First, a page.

David Starck   December 3rd, 2008 9:39 pm ET

Why not consider giving $10 billion to consumers to allow the first 1 million to get a $10,000 voucher to purchase a fuel efficient vehicle?

Arnaldo Mourino   December 3rd, 2008 9:39 pm ET

The responsible thing to do is to preserve the infrastructure of the American workers in the Auto Industry.
I believe that the American Taxpayers money should be accountable to boost the Auto Industry by providing an investment to the Auto Industry with a ESOP structure by giving faith to the Auto Workers.
Let us provide a Taxpayer’s bailout in the form of an Employee Stock Option Program; the true backbone – the Auto Workers. The American Taxpayer’s will embrace this support to the Auo industry and will have more confident that this investment will payoff far better supplying the funding directly to management!

terry   December 3rd, 2008 9:39 pm ET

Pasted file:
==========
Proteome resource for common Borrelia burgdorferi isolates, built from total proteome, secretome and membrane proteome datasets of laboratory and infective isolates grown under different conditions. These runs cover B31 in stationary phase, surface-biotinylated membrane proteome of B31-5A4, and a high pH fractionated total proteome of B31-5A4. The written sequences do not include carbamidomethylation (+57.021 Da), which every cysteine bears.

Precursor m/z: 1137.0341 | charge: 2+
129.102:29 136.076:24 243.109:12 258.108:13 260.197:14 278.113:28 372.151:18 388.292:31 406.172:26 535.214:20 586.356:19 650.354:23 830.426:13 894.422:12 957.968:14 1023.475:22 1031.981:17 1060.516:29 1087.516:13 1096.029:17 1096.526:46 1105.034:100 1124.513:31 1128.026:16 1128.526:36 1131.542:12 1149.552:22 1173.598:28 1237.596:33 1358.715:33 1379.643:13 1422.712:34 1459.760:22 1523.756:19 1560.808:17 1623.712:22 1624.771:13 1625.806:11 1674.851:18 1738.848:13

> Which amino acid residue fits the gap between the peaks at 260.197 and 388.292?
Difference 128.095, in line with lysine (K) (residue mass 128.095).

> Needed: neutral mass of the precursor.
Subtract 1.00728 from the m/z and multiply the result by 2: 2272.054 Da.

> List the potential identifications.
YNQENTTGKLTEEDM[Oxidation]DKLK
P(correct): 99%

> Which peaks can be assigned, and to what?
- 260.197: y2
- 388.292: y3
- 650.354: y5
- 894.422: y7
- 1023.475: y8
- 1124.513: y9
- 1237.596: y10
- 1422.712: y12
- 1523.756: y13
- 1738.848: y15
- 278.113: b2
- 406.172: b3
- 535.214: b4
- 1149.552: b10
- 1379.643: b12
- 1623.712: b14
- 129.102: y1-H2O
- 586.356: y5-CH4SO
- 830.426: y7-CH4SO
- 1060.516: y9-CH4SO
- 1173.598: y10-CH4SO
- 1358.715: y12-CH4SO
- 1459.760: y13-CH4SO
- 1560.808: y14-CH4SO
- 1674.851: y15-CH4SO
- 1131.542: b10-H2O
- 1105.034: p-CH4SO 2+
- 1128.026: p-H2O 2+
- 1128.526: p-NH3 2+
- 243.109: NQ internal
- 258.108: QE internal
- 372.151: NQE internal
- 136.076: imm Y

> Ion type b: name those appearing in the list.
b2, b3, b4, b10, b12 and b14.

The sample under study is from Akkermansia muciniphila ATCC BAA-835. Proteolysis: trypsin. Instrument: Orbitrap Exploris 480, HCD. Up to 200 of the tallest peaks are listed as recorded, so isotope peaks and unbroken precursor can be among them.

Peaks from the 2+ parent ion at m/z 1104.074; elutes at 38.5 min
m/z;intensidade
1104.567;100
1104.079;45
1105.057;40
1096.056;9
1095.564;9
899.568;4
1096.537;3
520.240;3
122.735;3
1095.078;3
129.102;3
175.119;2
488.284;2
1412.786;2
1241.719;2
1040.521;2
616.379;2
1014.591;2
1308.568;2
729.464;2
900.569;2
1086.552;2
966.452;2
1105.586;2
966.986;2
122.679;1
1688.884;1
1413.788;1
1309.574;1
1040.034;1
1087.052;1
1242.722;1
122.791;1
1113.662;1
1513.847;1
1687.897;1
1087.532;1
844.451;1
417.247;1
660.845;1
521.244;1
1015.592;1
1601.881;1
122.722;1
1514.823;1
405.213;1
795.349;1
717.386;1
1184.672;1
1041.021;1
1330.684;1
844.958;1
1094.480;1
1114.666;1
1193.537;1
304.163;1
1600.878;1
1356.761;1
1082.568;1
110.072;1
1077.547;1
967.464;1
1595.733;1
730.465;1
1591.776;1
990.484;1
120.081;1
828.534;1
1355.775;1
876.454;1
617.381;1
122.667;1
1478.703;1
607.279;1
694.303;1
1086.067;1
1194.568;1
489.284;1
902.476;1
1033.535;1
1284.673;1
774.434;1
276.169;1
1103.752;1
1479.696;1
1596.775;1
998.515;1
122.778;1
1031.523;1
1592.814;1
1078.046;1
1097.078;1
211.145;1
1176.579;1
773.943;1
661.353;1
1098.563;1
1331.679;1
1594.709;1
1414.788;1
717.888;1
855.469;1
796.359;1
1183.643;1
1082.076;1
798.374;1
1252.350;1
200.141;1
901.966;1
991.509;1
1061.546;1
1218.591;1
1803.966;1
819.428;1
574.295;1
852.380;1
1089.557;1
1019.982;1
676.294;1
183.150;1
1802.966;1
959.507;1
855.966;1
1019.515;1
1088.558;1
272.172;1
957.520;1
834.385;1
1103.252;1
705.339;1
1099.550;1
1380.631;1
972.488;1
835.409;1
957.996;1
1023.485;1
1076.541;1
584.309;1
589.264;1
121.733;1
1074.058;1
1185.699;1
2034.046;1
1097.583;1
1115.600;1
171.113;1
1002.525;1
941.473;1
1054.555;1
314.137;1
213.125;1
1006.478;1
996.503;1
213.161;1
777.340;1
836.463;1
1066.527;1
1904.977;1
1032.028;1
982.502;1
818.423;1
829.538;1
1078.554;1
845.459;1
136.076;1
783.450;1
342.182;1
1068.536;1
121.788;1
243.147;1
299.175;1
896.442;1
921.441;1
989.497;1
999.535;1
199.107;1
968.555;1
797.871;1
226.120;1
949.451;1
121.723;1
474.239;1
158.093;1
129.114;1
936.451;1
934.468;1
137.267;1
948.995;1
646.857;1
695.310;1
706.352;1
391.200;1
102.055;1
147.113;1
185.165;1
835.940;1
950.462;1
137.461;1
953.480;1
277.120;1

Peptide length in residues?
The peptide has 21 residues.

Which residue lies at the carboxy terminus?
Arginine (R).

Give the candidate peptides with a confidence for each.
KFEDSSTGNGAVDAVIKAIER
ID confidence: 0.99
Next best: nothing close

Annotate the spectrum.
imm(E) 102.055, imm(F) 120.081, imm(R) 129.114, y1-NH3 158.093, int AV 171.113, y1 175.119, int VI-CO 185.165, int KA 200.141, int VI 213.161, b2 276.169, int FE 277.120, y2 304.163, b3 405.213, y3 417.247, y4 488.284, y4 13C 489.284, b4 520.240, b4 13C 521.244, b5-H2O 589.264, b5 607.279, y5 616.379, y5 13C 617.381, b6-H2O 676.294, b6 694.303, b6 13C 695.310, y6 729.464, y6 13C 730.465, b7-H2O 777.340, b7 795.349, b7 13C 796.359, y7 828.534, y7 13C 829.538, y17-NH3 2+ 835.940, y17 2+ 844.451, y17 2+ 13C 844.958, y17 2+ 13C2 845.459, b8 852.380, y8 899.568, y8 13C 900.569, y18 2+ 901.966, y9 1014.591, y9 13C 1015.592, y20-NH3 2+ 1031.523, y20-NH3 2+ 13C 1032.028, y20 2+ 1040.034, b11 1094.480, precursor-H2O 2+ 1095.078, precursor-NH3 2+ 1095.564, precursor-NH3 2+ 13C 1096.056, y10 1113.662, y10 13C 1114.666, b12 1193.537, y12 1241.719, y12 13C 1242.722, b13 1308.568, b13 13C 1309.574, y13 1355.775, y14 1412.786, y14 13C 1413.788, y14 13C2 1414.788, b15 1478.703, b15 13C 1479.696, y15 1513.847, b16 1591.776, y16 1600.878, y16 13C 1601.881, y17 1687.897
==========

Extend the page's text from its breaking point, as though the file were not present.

Larry I agree with Michael we should not give money to companies that are going to cut jobs. If they are going to cut jobs that means they already restructuring.

Terence Hassan   December 3rd, 2008 9:40 pm ET

I agree with Michael. The Big 3 are out of touch with where our transportation needs are as a country. I do not see them making a "turn in the road" and taking us in a new and need direction.

Denise   December 3rd, 2008 9:40 pm ET

I think that we have to bail them out, but we HAVE to have stiff rules for the use of OUR dollars to get them out of this trouble. Too many jobs will be lost, How about they fire a few management people first.

Jackie Pope   December 3rd, 2008 9:40 pm ET

I don't support the bailout. How can we pay these CEOs tens of millions of dollars a year and the workers $40 an hour to watch a robot and expect a man making $7 an hour to buy their cars.